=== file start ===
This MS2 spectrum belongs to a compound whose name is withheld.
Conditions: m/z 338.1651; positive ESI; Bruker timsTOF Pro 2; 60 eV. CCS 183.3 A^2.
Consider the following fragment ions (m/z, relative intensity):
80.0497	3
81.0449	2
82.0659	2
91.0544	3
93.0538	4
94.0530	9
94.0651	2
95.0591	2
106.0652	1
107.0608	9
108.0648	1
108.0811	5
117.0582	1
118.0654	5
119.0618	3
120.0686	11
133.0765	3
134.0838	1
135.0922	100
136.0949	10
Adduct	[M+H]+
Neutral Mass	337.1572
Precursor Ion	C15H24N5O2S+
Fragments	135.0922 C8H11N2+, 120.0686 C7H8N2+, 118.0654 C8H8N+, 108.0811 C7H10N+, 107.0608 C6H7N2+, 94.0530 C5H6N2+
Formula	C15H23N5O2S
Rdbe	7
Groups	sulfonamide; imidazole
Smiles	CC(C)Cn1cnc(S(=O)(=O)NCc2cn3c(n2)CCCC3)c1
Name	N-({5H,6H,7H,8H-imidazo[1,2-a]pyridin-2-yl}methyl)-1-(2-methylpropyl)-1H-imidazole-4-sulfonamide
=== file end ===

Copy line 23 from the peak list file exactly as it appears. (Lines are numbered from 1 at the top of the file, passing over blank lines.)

136.0949	10